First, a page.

Constitutional Legitimacy of Regulating Speech Intermediaries: Lessons From the Century-long Experience of Media Regulation
53 Pages Posted: 18 Jul 2018 Last revised: 4 Aug 2018
Date Written: June 10, 2018
This Article aims to supply policymakers and jurists with an ideologically-neutral framework for evaluating the legitimacy of imposing public-interest duties on today's dominant communicative technologies, such as Netflix, YouTube or Facebook. In contrast to current literature which often advocates for adopting either a libertarian or a distributive position about communication policy and free speech values, this Article suggests an ideologically-neutral, fact-based examination rules for understanding and evaluating the various sources of legitimacy with regard to both 'old' and 'new' media regulation.
The first part of the Article begins by adopting a socio-historical perspective to taxonomize the consensual sources for legitimizing media regulation within the public interest framework. By unraveling the various rationales and justification, it further examines their theoretical and practical applicability to contemporary debates about the constitutional permissibility of regulating internet-based content providers and platforms. The second part suggests that although both utilitarian-economic and egalitarian-democratic justifications for traditional media regulation can generally apply to new forms of commercial media, free speech jurisprudence lacks sufficient consensus about the conditions for the legitimacy of such regulation; as it suffers from two primary flaws: (a) lack of rationality or basis in social facts; and (b) lack of sensitivity to the hidden constitutional costs of media regulation within the public interest framework (liberty and equality compromise diversity; liberty and diversity compromise equality; equality and diversity compromise liberty). The third part of the Article offers a consensual framework to bridges today's ideological divides – over media regulation and free speech jurisprudence alike – by suggesting common grounds for evaluating the legitimacy of media law and policy, which both libertarian and egalitarian ends of the liberal-democratic spectrum can support.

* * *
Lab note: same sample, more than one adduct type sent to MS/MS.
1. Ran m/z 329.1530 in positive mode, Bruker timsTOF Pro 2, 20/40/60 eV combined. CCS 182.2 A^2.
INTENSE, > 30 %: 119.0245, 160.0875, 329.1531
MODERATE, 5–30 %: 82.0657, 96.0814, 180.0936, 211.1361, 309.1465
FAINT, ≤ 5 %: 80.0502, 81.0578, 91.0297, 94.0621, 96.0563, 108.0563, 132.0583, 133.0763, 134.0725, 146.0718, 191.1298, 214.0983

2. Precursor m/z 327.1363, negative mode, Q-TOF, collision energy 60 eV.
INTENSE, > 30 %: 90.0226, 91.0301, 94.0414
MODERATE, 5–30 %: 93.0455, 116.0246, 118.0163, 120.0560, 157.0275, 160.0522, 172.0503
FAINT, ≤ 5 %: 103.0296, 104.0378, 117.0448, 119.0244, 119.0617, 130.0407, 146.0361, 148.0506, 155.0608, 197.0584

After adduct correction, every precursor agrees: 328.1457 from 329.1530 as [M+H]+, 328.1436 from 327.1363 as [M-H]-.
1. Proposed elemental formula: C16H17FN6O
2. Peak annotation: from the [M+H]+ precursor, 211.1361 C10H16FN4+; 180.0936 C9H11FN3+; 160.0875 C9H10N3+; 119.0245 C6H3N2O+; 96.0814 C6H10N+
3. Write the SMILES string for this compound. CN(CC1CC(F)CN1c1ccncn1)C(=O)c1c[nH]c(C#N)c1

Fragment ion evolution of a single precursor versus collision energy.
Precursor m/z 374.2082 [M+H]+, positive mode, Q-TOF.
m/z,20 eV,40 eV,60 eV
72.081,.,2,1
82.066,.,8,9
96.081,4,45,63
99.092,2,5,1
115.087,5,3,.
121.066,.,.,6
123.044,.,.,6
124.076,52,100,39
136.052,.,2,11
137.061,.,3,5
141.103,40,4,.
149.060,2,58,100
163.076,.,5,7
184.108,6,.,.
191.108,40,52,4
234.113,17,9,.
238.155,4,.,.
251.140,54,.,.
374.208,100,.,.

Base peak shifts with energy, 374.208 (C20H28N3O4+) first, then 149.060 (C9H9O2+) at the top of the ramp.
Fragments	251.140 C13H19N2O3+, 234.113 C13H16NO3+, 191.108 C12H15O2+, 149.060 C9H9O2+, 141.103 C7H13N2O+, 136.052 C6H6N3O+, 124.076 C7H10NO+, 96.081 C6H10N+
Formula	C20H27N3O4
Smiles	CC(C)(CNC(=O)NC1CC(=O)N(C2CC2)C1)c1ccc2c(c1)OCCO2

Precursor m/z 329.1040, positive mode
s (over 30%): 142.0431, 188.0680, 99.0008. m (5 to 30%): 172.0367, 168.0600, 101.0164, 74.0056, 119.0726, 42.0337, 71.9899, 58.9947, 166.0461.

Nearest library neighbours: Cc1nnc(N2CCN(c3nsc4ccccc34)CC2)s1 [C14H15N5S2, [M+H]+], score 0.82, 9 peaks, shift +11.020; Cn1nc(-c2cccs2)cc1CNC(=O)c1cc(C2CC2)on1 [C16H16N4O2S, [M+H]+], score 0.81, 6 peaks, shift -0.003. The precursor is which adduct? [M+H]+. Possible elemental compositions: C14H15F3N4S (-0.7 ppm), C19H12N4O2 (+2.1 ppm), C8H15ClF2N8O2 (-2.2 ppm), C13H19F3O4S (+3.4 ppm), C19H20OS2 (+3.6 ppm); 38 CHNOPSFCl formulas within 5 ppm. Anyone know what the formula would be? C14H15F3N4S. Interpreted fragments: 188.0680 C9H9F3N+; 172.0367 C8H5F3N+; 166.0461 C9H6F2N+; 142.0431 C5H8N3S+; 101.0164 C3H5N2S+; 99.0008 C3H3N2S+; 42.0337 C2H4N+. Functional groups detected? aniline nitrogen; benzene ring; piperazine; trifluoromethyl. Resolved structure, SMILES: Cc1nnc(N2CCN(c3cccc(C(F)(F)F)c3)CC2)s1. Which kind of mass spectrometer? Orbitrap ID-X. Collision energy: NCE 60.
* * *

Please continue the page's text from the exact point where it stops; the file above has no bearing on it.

Keywords: Free Speech, Media Regulation, Judicial Review, Justice, First Amendment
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